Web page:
Have you seen any interesting things go by on Instagram that could be useful for businesses (or is just cool in general)? Let us know! 

Kassie is a distance runner and a distance reader really. She lives in Ellsworth Maine and, while she might be quiet when you meet her, will throw out something witty when you least expect it.

Where To Find Hashtags

Something about seeing the pound sign in front of a word can make the smartest of us feel a little stupid. Is this something I should know? Is this another language?

Hashtags help us organize information. Nothing more and nothing less.

Let’s say you posted a picture of kittens on Facebook you want to help find homes for. Now in the caption you could say “These Maine coon cat kittens were born in January. They have arrived at the Hancock County SPCA animal shelter very recently. If you know of someone looking for a kitten, send them over!”

While this is a fine caption (and you probably tagged the animal shelter’s Facebook page so people could easily get in touch), how will this picture be found on Facebook by potential adopters? Also some people may be saying ‘maine coon cat’, ‘maine coon’, ‘coon cat’ or some variation.

Searching for ‘maine coon cat’ will bring up any post with those words in it. It will not necessarily bring up pictures of coon cats looking for homes. By putting #mainecoon and #adoptme into the search, I am suddenly getting much more relevant results.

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So hashtags aren’t meant to be confusing or exclusive but the opposite of that. In particular, hashtags help with organizing groups of information in what is often limited space.

The pet thing is one application of hashtags but no doubt in your industry or interests, you can think of ways a hashtag would help you either get your information in front of the right set of eyeballs or curate useful information.

Alright, so I’ve convinced you to use a hashtag (or several). How do you know which ones to use? You have some options.

Option 1: Make Up Your Own

We’ve heard about this going badly but don’t let this stop you from starting your own hashtags! Just 1) do your research to make sure your hashtag doesn’t have a previous history and 2) make sure you communicate this new hashtag to the people you want to use it.

The way I’ve seen this be really successful is at conferences. Joomla Day UK is coming up soon and people are already tweeting about it:

joomladayukhashtag

Once the conference is in full swing, attendees and interested people will be able to follow what’s going on in an organized way.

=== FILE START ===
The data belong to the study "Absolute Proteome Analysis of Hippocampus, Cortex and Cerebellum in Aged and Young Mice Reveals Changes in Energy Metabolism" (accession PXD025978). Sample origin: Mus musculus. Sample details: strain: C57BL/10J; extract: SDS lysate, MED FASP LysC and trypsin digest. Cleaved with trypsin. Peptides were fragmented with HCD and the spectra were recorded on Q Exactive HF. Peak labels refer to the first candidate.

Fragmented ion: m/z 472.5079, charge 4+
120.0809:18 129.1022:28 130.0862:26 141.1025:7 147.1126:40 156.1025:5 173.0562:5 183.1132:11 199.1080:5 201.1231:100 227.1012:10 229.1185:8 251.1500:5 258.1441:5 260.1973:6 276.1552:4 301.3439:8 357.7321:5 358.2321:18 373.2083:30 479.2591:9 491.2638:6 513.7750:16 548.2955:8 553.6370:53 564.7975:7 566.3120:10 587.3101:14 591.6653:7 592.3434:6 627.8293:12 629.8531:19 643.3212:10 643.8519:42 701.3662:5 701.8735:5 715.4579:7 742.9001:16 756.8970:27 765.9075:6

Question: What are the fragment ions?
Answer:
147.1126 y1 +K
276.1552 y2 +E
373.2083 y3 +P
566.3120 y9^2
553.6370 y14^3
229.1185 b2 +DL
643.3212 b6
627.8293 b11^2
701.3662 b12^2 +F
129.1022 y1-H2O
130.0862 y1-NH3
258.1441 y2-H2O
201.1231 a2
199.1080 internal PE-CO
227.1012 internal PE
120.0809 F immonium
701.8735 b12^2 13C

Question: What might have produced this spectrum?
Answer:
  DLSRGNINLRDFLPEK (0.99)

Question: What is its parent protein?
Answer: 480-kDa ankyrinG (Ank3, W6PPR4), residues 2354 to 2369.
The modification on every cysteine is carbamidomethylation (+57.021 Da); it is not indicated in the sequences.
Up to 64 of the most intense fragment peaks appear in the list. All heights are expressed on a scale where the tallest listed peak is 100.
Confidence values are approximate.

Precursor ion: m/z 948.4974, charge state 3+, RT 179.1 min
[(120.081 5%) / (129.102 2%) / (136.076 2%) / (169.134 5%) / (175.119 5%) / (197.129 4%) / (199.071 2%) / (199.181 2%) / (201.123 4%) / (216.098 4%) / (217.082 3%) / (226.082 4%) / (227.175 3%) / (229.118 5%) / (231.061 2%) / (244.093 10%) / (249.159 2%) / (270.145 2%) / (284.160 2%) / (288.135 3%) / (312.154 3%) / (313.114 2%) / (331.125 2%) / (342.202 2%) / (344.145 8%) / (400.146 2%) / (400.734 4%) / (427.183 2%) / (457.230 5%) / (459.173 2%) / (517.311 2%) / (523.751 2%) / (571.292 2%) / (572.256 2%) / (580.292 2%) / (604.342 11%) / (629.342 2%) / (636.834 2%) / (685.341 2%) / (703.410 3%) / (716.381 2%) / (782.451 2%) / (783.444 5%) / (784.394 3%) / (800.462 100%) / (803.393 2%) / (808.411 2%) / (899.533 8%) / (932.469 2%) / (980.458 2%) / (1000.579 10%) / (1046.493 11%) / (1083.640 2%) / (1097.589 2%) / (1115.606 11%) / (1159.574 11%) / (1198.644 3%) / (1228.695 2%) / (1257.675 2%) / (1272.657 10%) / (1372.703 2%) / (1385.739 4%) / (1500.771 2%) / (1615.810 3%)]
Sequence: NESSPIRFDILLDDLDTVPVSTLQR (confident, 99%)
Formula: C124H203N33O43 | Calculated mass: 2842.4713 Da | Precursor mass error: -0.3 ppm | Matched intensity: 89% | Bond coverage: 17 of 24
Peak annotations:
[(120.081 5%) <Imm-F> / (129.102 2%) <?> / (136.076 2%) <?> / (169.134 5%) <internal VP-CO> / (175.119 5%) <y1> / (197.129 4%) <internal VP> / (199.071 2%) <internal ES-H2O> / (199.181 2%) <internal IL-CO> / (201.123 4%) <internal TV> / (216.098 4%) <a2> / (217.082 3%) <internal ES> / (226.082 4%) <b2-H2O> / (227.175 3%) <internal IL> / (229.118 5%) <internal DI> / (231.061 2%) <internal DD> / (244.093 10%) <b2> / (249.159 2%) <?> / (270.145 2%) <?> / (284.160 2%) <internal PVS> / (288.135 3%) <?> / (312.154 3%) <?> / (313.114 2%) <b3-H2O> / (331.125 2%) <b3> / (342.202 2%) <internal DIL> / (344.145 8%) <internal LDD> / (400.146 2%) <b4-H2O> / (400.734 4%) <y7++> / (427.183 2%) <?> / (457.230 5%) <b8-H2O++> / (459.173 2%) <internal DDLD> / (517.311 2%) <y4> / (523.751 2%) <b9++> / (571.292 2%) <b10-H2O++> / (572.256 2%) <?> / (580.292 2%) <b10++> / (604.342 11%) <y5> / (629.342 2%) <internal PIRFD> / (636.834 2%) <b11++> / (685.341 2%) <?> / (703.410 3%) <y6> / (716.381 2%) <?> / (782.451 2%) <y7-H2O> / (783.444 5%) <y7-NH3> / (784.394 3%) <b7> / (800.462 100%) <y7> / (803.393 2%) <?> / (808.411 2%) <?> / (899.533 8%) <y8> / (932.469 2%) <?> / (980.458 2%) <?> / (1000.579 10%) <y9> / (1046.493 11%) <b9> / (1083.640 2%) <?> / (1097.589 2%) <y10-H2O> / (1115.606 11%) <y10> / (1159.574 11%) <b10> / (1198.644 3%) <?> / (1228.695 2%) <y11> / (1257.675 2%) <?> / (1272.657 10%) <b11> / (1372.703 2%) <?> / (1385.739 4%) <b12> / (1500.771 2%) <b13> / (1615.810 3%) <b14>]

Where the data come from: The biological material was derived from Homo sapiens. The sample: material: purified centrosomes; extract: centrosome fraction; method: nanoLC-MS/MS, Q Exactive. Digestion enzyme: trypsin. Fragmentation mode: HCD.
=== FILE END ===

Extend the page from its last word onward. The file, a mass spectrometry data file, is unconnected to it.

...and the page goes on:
Option 2: Ride The Trends

Most social networks that support hashtags will have a list of what’s trending on that network. Here’s an example from Twitter (well, the day I took this screenshot anyway):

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Now if you don’t necessarily want to talk about something trending but want to talk about a popular hashtag in your niche, you can use a resource like Hastagify.me to look up the popularness of certain hashtags:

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As you see, #mainecoon is the most popular hashtag so if we were limited on space, we’d want to pick that one and ride that popularity trend.

Option 3: Go Tried And True

hashtags-of-central-maineThis is the internet equivalent of buying a classic pair of dark jeans or a crisp white shirt.

Hashtags for days of the week (ex #WCW for ‘woman crush Wednesday’)
Hashtags for (some) industries (you can look yours up on the Google)
Hashtags by geographic area (You can see, stage right, some popular hashtags in my corner of the world when I took this screenshot.)

If you want to completely overwhelm yourself or really geek out researching popular hashtags, this post is for you: https://www.marketingtechblog.com/hashtag-research-tools/

Is it important to get hashtags exactly right? Probably not. But as you start using them and getting more confident, you’ll see which ones work well over time. #seeyouonline #social #marketing #goyou

(Pro Tip from my Instagram enthusiast husband: Have a note on your phone with all the hashtags you use in it… then you can copy and paste the whole thing into Instagram and just delete the ones you don’t need.)

Nicole runs Breaking Even Communications, an internet marketing company in Bar Harbor Maine. When she’s not online, she enjoys walking her short dog, cooking with bacon, and trying to be outdoorsy in Acadia National Park.